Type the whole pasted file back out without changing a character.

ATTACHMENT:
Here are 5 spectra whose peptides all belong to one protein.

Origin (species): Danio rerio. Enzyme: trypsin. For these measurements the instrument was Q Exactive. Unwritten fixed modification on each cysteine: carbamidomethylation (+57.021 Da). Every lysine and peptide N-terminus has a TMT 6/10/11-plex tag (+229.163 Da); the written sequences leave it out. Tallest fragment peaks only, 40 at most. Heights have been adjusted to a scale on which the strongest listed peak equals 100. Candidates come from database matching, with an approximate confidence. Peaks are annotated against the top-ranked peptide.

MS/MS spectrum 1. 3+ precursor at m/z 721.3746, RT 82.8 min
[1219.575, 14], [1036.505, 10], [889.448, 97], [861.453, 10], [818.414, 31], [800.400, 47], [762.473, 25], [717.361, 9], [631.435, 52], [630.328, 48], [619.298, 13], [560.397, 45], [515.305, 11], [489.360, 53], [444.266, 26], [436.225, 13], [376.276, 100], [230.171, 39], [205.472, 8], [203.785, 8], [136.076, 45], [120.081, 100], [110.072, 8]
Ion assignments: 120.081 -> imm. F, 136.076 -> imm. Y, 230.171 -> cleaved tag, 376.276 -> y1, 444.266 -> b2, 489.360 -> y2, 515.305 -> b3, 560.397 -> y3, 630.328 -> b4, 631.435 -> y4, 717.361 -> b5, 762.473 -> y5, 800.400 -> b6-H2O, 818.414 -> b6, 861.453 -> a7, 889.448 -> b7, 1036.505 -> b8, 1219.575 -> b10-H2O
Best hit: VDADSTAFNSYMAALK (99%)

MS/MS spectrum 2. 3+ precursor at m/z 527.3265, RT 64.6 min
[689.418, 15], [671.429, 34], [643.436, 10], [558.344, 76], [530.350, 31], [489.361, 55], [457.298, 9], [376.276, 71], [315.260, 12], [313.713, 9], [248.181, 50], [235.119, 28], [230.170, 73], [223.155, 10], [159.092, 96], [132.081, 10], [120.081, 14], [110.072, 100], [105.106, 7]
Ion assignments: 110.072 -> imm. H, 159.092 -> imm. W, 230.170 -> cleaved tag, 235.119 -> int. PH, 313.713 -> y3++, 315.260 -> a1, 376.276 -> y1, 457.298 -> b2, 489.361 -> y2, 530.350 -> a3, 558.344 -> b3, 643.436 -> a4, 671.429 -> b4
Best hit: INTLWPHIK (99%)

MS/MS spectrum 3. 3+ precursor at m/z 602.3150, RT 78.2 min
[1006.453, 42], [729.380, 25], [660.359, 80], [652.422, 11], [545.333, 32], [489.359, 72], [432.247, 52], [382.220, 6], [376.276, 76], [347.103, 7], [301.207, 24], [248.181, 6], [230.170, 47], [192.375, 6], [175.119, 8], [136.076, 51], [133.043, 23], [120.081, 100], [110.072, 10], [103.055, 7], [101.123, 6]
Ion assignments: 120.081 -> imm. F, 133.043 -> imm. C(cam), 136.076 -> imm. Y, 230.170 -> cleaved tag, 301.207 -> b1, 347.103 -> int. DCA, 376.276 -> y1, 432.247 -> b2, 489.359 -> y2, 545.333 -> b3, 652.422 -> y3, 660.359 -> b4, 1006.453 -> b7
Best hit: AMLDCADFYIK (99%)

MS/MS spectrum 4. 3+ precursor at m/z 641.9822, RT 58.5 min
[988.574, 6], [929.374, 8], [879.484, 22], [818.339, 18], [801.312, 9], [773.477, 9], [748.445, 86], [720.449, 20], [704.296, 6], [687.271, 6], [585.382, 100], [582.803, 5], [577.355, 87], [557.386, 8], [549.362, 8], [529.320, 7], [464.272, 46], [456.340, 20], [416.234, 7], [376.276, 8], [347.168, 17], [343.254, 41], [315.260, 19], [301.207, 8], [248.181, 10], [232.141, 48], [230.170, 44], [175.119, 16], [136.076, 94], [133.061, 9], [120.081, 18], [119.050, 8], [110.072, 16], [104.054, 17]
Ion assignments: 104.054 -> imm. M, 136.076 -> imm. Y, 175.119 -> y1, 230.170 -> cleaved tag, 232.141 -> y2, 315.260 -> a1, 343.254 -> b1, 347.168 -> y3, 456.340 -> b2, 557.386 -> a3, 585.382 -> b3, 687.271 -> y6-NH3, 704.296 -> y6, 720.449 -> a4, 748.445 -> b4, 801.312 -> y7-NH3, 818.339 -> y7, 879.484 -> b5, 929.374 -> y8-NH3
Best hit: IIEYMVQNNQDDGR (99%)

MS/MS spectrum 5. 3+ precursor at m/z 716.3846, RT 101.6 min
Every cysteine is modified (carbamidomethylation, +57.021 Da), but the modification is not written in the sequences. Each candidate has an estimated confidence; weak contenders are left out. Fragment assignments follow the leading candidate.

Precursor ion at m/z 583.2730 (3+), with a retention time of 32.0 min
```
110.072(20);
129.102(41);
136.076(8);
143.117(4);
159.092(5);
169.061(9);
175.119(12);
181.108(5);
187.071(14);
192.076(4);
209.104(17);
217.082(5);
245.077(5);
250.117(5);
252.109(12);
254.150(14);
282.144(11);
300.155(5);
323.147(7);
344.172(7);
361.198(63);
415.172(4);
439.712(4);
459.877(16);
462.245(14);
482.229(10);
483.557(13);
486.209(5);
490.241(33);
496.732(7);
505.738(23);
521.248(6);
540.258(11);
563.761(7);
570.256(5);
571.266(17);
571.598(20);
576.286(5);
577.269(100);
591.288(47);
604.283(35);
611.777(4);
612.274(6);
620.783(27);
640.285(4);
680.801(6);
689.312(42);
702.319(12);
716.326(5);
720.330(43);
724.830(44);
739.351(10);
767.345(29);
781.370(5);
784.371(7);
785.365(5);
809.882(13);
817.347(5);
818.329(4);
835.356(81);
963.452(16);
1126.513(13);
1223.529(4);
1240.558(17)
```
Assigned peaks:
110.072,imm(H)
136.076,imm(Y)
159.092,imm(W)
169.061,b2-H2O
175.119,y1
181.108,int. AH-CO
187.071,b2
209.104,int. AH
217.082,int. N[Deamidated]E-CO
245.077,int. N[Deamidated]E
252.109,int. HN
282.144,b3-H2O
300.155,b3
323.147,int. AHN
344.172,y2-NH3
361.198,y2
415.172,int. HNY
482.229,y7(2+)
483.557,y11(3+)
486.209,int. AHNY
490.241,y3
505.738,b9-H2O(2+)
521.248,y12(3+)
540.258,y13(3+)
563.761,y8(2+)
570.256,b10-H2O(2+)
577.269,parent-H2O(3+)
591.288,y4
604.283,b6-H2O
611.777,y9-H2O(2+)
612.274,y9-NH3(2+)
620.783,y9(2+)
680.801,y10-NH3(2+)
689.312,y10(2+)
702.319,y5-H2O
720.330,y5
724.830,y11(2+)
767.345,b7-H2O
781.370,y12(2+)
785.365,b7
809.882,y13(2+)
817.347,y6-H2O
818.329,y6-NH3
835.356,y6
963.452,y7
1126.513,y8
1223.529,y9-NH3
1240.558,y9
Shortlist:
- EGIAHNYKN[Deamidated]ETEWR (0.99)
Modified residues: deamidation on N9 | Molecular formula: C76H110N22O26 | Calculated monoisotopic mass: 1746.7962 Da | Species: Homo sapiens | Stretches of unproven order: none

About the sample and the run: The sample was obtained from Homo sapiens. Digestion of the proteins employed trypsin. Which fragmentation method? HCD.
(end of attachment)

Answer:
Here are 5 spectra whose peptides all belong to one protein.

Origin (species): Danio rerio. Enzyme: trypsin. For these measurements the instrument was Q Exactive. Unwritten fixed modification on each cysteine: carbamidomethylation (+57.021 Da). Every lysine and peptide N-terminus has a TMT 6/10/11-plex tag (+229.163 Da); the written sequences leave it out. Tallest fragment peaks only, 40 at most. Heights have been adjusted to a scale on which the strongest listed peak equals 100. Candidates come from database matching, with an approximate confidence. Peaks are annotated against the top-ranked peptide.

MS/MS spectrum 1. 3+ precursor at m/z 721.3746, RT 82.8 min
[1219.575, 14], [1036.505, 10], [889.448, 97], [861.453, 10], [818.414, 31], [800.400, 47], [762.473, 25], [717.361, 9], [631.435, 52], [630.328, 48], [619.298, 13], [560.397, 45], [515.305, 11], [489.360, 53], [444.266, 26], [436.225, 13], [376.276, 100], [230.171, 39], [205.472, 8], [203.785, 8], [136.076, 45], [120.081, 100], [110.072, 8]
Ion assignments: 120.081 -> imm. F, 136.076 -> imm. Y, 230.171 -> cleaved tag, 376.276 -> y1, 444.266 -> b2, 489.360 -> y2, 515.305 -> b3, 560.397 -> y3, 630.328 -> b4, 631.435 -> y4, 717.361 -> b5, 762.473 -> y5, 800.400 -> b6-H2O, 818.414 -> b6, 861.453 -> a7, 889.448 -> b7, 1036.505 -> b8, 1219.575 -> b10-H2O
Best hit: VDADSTAFNSYMAALK (99%)

MS/MS spectrum 2. 3+ precursor at m/z 527.3265, RT 64.6 min
[689.418, 15], [671.429, 34], [643.436, 10], [558.344, 76], [530.350, 31], [489.361, 55], [457.298, 9], [376.276, 71], [315.260, 12], [313.713, 9], [248.181, 50], [235.119, 28], [230.170, 73], [223.155, 10], [159.092, 96], [132.081, 10], [120.081, 14], [110.072, 100], [105.106, 7]
Ion assignments: 110.072 -> imm. H, 159.092 -> imm. W, 230.170 -> cleaved tag, 235.119 -> int. PH, 313.713 -> y3++, 315.260 -> a1, 376.276 -> y1, 457.298 -> b2, 489.361 -> y2, 530.350 -> a3, 558.344 -> b3, 643.436 -> a4, 671.429 -> b4
Best hit: INTLWPHIK (99%)

MS/MS spectrum 3. 3+ precursor at m/z 602.3150, RT 78.2 min
[1006.453, 42], [729.380, 25], [660.359, 80], [652.422, 11], [545.333, 32], [489.359, 72], [432.247, 52], [382.220, 6], [376.276, 76], [347.103, 7], [301.207, 24], [248.181, 6], [230.170, 47], [192.375, 6], [175.119, 8], [136.076, 51], [133.043, 23], [120.081, 100], [110.072, 10], [103.055, 7], [101.123, 6]
Ion assignments: 120.081 -> imm. F, 133.043 -> imm. C(cam), 136.076 -> imm. Y, 230.170 -> cleaved tag, 301.207 -> b1, 347.103 -> int. DCA, 376.276 -> y1, 432.247 -> b2, 489.359 -> y2, 545.333 -> b3, 652.422 -> y3, 660.359 -> b4, 1006.453 -> b7
Best hit: AMLDCADFYIK (99%)

MS/MS spectrum 4. 3+ precursor at m/z 641.9822, RT 58.5 min
[988.574, 6], [929.374, 8], [879.484, 22], [818.339, 18], [801.312, 9], [773.477, 9], [748.445, 86], [720.449, 20], [704.296, 6], [687.271, 6], [585.382, 100], [582.803, 5], [577.355, 87], [557.386, 8], [549.362, 8], [529.320, 7], [464.272, 46], [456.340, 20], [416.234, 7], [376.276, 8], [347.168, 17], [343.254, 41], [315.260, 19], [301.207, 8], [248.181, 10], [232.141, 48], [230.170, 44], [175.119, 16], [136.076, 94], [133.061, 9], [120.081, 18], [119.050, 8], [110.072, 16], [104.054, 17]
Ion assignments: 104.054 -> imm. M, 136.076 -> imm. Y, 175.119 -> y1, 230.170 -> cleaved tag, 232.141 -> y2, 315.260 -> a1, 343.254 -> b1, 347.168 -> y3, 456.340 -> b2, 557.386 -> a3, 585.382 -> b3, 687.271 -> y6-NH3, 704.296 -> y6, 720.449 -> a4, 748.445 -> b4, 801.312 -> y7-NH3, 818.339 -> y7, 879.484 -> b5, 929.374 -> y8-NH3
Best hit: IIEYMVQNNQDDGR (99%)

MS/MS spectrum 5. 3+ precursor at m/z 716.3846, RT 101.6 min
Every cysteine is modified (carbamidomethylation, +57.021 Da), but the modification is not written in the sequences. Each candidate has an estimated confidence; weak contenders are left out. Fragment assignments follow the leading candidate.

Precursor ion at m/z 583.2730 (3+), with a retention time of 32.0 min
```
110.072(20);
129.102(41);
136.076(8);
143.117(4);
159.092(5);
169.061(9);
175.119(12);
181.108(5);
187.071(14);
192.076(4);
209.104(17);
217.082(5);
245.077(5);
250.117(5);
252.109(12);
254.150(14);
282.144(11);
300.155(5);
323.147(7);
344.172(7);
361.198(63);
415.172(4);
439.712(4);
459.877(16);
462.245(14);
482.229(10);
483.557(13);
486.209(5);
490.241(33);
496.732(7);
505.738(23);
521.248(6);
540.258(11);
563.761(7);
570.256(5);
571.266(17);
571.598(20);
576.286(5);
577.269(100);
591.288(47);
604.283(35);
611.777(4);
612.274(6);
620.783(27);
640.285(4);
680.801(6);
689.312(42);
702.319(12);
716.326(5);
720.330(43);
724.830(44);
739.351(10);
767.345(29);
781.370(5);
784.371(7);
785.365(5);
809.882(13);
817.347(5);
818.329(4);
835.356(81);
963.452(16);
1126.513(13);
1223.529(4);
1240.558(17)
```
Assigned peaks:
110.072,imm(H)
136.076,imm(Y)
159.092,imm(W)
169.061,b2-H2O
175.119,y1
181.108,int. AH-CO
187.071,b2
209.104,int. AH
217.082,int. N[Deamidated]E-CO
245.077,int. N[Deamidated]E
252.109,int. HN
282.144,b3-H2O
300.155,b3
323.147,int. AHN
344.172,y2-NH3
361.198,y2
415.172,int. HNY
482.229,y7(2+)
483.557,y11(3+)
486.209,int. AHNY
490.241,y3
505.738,b9-H2O(2+)
521.248,y12(3+)
540.258,y13(3+)
563.761,y8(2+)
570.256,b10-H2O(2+)
577.269,parent-H2O(3+)
591.288,y4
604.283,b6-H2O
611.777,y9-H2O(2+)
612.274,y9-NH3(2+)
620.783,y9(2+)
680.801,y10-NH3(2+)
689.312,y10(2+)
702.319,y5-H2O
720.330,y5
724.830,y11(2+)
767.345,b7-H2O
781.370,y12(2+)
785.365,b7
809.882,y13(2+)
817.347,y6-H2O
818.329,y6-NH3
835.356,y6
963.452,y7
1126.513,y8
1223.529,y9-NH3
1240.558,y9
Shortlist:
- EGIAHNYKN[Deamidated]ETEWR (0.99)
Modified residues: deamidation on N9 | Molecular formula: C76H110N22O26 | Calculated monoisotopic mass: 1746.7962 Da | Species: Homo sapiens | Stretches of unproven order: none

About the sample and the run: The sample was obtained from Homo sapiens. Digestion of the proteins employed trypsin. Which fragmentation method? HCD.